Making Parkview police more accountable
Although all categories of crime in the Parkview precinct are up for the 2018/19 year when compared with the previous year (as per figures given in the recent Northcliff Melville Times), figures for the first 5 months of the 2019/20 period are down when compared to 2018/19.
At the recent AGM of the Parkview Community Policing Forum (CPF), District Commissioner of SAPS, Major General Masha, gave the meeting some tips on how to keep the police accountable. He encouraged members of the public to phone the shift commander cell number: 071 675-6065. The Station Commander can then trace who was on duty and hold the relief commander responsible.
He had heard that often charge office operators refuse to give their names. Complaints about this should be escalated to the relief commander.
He said that Parkview police station has sufficient police vehicles but the challenge was ‘keeping them on the road’. A normal service can keep a vehicle off the road for a week or two, while it can take 3-4 weeks to change a battery. He conceded that government’s policy of paying after 30 days could be the problem and urged community members to find a solution.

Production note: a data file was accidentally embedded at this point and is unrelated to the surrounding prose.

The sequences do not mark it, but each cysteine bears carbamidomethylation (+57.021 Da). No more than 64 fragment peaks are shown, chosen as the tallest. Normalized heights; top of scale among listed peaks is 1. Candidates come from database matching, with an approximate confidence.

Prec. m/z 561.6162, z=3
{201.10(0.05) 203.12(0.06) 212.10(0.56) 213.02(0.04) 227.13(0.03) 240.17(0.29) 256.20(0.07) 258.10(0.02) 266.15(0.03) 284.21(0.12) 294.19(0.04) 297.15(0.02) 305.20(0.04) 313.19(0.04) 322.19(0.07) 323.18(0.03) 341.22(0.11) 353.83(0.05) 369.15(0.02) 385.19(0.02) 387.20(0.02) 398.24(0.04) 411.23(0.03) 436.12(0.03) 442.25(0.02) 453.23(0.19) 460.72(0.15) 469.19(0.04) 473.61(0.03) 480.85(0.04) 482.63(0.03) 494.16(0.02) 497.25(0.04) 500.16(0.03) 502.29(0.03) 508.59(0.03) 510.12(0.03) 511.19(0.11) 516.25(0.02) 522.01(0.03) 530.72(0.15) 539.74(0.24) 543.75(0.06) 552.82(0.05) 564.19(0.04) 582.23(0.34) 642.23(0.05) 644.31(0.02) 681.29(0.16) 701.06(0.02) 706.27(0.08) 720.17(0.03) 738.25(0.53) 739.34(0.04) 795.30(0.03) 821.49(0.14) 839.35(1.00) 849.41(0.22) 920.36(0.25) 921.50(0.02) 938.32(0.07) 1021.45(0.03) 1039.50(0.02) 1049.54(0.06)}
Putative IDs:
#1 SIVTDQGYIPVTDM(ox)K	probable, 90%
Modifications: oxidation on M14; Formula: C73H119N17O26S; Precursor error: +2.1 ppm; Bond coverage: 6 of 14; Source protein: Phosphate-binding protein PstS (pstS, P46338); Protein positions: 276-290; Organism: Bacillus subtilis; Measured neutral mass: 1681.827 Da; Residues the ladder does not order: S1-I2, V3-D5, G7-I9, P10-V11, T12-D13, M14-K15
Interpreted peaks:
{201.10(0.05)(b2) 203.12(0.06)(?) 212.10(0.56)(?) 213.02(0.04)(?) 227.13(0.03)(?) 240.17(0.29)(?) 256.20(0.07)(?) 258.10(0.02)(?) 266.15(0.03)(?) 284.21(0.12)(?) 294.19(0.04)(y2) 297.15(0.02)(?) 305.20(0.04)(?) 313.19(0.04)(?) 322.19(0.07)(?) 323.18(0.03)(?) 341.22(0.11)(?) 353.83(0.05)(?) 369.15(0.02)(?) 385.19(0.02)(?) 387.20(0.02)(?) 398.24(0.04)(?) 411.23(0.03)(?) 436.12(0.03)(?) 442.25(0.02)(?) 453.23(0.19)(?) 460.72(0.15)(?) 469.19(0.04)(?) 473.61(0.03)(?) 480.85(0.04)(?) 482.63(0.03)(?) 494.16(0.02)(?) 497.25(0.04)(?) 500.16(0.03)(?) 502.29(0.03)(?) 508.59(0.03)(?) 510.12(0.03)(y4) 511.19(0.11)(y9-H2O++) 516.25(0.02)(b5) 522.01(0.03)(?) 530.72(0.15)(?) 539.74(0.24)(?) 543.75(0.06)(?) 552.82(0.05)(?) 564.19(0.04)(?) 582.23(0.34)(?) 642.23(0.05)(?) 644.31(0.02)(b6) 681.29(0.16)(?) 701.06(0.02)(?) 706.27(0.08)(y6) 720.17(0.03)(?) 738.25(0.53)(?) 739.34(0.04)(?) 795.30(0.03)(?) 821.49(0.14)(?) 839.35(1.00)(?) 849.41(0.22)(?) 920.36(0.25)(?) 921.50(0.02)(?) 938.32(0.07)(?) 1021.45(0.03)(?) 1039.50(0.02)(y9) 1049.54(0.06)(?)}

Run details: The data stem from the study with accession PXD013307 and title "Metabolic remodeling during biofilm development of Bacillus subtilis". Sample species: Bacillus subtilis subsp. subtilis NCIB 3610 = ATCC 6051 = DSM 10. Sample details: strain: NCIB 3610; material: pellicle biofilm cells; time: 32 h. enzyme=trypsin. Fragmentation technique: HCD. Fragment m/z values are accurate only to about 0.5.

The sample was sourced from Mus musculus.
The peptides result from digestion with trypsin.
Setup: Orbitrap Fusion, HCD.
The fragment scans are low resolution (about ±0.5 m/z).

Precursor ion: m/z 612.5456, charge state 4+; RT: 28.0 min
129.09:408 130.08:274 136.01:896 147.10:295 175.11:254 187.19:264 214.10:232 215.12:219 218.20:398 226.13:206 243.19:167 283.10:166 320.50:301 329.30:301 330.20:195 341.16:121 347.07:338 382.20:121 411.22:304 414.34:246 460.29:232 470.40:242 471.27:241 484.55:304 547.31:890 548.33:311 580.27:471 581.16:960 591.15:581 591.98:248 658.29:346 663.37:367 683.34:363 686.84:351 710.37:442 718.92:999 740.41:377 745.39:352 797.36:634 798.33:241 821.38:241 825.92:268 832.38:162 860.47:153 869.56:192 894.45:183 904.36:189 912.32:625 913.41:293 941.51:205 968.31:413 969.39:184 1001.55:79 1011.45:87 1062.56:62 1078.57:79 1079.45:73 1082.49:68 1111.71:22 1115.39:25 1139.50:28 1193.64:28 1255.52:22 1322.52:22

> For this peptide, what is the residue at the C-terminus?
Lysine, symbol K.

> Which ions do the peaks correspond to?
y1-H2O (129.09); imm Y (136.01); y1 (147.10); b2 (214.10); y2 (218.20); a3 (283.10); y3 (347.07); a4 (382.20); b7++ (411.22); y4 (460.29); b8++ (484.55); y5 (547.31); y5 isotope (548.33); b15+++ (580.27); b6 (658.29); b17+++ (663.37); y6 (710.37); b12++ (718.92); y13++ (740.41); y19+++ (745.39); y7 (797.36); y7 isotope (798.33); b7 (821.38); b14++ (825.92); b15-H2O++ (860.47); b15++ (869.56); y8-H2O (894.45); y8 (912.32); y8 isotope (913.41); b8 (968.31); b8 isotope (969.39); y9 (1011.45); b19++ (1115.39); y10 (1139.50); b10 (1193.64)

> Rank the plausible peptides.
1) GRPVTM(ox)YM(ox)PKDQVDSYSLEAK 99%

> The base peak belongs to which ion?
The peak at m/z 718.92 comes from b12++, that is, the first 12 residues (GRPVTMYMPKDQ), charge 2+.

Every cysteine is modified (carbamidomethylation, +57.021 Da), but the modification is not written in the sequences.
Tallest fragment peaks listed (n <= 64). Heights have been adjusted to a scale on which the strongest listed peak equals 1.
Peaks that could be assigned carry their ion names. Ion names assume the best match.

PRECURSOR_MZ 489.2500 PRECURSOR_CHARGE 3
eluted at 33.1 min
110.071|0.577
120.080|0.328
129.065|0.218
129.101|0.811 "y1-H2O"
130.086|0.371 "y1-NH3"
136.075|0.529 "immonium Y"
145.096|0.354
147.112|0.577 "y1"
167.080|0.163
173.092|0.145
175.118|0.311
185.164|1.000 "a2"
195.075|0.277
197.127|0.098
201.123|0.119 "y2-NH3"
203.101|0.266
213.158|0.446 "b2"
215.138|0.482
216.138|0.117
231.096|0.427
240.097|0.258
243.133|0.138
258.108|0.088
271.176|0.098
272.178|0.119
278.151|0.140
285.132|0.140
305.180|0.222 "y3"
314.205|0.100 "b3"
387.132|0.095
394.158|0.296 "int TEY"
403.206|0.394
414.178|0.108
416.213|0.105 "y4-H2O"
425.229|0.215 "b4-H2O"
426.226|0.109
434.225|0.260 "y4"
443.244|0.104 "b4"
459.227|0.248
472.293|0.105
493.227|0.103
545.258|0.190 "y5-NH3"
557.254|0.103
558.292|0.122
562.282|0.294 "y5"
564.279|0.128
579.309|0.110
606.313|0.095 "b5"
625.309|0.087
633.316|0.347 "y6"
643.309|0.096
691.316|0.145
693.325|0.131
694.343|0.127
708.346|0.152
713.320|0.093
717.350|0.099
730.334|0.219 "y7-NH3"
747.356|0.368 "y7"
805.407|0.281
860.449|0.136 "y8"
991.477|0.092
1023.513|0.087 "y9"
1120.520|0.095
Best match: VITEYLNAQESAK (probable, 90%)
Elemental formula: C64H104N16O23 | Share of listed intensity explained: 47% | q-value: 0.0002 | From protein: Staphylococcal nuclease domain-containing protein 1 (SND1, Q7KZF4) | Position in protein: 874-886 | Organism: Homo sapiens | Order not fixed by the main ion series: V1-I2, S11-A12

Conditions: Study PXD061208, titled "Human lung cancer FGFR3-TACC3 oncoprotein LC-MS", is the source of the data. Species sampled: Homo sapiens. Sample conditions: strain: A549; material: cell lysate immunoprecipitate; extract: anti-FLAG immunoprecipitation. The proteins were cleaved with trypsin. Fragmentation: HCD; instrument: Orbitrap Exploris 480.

The General was impressed at the way in which Parkview police are working closely with the security companies (including the use of licence plate recognition (LPR) cameras) and praised the resourcefulness of the latter. He also stated that Parkview’s murder rate was ‘so low’ when compared to other precincts.
However he was concerned that the standard reaction time to complaints from members of the public was 20 minutes. He urged those at the police station to do all they could to reduce this to 10 minutes.
Another worry was that relief commanders are sergeants whereas they should be Captains.
The most serious problem was that while often criminals are arrested, when they are released they then commit crimes again. He reported some progress in Sophiatown where pastors are working with prisoners who ‘are finding God’ and once they are released are no longer committing crimes.
Meanwhile the City will host a big meeting on 25 October to decide on a strategy for displaced persons.
They will base this on the Cape Town model of Safe Spaces. Three places have been identified in the inner city.